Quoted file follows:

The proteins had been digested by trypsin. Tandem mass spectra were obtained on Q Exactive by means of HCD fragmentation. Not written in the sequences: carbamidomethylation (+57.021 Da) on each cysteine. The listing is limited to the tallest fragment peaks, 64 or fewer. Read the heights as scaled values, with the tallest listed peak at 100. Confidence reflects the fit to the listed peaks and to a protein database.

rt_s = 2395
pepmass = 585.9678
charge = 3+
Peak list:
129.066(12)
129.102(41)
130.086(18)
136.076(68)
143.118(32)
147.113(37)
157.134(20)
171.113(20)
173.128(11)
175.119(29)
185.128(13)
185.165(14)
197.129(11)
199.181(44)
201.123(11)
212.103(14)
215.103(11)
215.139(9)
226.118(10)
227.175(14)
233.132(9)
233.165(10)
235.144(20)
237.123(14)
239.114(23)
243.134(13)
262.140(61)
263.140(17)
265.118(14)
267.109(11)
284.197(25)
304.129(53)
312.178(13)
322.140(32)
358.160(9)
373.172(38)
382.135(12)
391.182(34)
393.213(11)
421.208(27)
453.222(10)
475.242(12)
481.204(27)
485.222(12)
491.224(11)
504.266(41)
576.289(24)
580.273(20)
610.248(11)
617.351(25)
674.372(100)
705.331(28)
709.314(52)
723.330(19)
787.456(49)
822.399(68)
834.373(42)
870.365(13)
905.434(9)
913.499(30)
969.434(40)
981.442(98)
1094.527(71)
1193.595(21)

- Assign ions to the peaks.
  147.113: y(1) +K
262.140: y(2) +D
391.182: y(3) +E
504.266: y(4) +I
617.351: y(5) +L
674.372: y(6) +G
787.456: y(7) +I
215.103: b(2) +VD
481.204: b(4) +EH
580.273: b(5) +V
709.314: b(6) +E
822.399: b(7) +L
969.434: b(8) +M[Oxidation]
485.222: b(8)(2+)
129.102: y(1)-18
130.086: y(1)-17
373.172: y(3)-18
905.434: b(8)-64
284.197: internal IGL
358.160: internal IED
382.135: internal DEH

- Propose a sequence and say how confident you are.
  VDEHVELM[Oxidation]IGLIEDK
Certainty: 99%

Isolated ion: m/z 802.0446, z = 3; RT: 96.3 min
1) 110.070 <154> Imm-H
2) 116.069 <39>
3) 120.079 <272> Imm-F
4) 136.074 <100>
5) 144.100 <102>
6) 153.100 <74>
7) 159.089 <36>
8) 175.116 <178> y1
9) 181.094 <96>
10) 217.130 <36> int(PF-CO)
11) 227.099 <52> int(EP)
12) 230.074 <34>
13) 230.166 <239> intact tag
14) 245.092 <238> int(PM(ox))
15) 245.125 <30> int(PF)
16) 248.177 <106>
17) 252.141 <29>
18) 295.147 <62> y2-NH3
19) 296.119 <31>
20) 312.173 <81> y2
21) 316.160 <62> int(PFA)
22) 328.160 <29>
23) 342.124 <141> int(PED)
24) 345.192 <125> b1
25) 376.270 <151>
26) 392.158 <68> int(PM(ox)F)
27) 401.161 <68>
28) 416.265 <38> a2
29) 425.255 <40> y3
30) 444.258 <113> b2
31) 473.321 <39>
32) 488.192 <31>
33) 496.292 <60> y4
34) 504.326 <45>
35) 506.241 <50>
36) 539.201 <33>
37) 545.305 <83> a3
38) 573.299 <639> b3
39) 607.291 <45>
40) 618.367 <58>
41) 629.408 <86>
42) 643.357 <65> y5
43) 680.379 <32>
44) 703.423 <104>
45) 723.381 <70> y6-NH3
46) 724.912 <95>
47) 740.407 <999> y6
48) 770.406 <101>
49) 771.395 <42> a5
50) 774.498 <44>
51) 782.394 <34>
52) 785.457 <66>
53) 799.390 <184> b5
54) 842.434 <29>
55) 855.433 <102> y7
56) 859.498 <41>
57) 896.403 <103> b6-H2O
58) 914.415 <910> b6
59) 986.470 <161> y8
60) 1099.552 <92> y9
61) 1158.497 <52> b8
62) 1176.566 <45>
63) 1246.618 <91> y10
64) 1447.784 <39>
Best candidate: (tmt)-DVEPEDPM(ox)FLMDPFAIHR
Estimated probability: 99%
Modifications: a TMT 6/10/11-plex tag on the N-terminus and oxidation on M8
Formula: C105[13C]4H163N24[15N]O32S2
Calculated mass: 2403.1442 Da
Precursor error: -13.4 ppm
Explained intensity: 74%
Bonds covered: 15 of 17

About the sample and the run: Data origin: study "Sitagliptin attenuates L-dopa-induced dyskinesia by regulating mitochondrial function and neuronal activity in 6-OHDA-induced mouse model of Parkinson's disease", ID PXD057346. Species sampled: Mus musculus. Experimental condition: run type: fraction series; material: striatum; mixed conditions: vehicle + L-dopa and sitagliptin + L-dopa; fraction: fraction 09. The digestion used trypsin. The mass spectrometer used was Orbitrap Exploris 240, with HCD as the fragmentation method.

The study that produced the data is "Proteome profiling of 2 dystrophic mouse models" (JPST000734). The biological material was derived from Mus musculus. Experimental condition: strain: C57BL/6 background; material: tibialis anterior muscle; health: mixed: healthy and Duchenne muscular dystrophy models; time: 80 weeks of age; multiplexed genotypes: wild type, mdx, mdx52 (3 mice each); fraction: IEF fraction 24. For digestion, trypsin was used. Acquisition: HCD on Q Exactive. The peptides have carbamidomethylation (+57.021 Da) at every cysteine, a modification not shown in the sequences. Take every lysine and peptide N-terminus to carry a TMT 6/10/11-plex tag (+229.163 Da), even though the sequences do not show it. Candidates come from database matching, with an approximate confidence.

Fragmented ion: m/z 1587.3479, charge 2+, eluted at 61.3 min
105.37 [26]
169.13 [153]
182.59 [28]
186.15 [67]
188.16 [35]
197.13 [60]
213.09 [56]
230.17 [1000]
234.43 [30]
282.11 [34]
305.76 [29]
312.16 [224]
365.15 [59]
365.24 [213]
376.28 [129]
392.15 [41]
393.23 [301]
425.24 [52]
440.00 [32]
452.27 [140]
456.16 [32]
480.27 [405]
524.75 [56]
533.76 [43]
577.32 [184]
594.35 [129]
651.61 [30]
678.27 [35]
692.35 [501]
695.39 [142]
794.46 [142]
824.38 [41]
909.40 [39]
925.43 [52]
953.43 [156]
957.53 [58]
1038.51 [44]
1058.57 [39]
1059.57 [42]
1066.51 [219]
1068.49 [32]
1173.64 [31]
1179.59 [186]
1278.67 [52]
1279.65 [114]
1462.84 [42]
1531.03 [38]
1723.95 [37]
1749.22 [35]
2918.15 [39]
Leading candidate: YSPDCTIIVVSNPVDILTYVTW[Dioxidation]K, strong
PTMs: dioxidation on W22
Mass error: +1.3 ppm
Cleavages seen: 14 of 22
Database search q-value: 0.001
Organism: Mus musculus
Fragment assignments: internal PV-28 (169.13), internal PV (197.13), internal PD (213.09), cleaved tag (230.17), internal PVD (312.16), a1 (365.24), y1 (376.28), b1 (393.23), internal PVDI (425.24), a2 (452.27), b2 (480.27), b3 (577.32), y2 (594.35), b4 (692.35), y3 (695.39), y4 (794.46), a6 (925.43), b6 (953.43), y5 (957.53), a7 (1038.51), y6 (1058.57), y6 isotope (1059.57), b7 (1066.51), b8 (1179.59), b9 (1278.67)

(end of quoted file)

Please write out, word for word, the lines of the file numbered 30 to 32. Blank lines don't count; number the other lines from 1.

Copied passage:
239.114(23)
243.134(13)
262.140(61)